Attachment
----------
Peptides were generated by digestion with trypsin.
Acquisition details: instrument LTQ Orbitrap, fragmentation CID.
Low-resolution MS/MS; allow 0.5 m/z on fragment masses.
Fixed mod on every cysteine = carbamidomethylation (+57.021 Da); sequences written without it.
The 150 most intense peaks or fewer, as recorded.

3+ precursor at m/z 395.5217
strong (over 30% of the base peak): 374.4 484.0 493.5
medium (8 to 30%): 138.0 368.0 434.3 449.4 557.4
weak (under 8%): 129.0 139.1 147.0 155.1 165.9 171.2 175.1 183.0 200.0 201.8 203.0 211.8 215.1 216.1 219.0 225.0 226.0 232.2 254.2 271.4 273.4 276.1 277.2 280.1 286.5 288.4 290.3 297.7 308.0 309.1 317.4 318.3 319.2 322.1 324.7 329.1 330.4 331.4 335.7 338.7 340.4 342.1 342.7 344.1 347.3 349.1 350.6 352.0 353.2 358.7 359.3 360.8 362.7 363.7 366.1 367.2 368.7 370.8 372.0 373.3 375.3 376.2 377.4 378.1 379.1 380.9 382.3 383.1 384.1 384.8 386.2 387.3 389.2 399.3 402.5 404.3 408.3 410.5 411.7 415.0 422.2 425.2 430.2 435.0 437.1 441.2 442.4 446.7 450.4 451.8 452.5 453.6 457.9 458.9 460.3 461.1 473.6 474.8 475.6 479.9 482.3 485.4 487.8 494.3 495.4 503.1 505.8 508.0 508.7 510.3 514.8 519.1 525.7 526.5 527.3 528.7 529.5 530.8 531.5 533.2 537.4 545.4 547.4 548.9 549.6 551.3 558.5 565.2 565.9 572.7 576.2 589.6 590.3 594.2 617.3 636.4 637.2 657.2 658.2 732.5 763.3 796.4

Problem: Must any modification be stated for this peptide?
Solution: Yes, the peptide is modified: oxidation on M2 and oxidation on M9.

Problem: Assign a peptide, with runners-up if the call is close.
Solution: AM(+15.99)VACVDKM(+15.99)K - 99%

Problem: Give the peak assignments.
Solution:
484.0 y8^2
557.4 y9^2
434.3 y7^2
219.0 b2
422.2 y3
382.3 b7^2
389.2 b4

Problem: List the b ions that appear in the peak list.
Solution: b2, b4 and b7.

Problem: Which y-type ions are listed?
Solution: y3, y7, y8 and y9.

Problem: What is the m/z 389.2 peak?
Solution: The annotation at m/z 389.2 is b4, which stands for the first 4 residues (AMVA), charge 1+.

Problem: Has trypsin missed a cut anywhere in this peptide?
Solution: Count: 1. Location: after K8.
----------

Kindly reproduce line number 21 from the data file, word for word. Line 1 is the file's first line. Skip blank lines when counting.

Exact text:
382.3 b7^2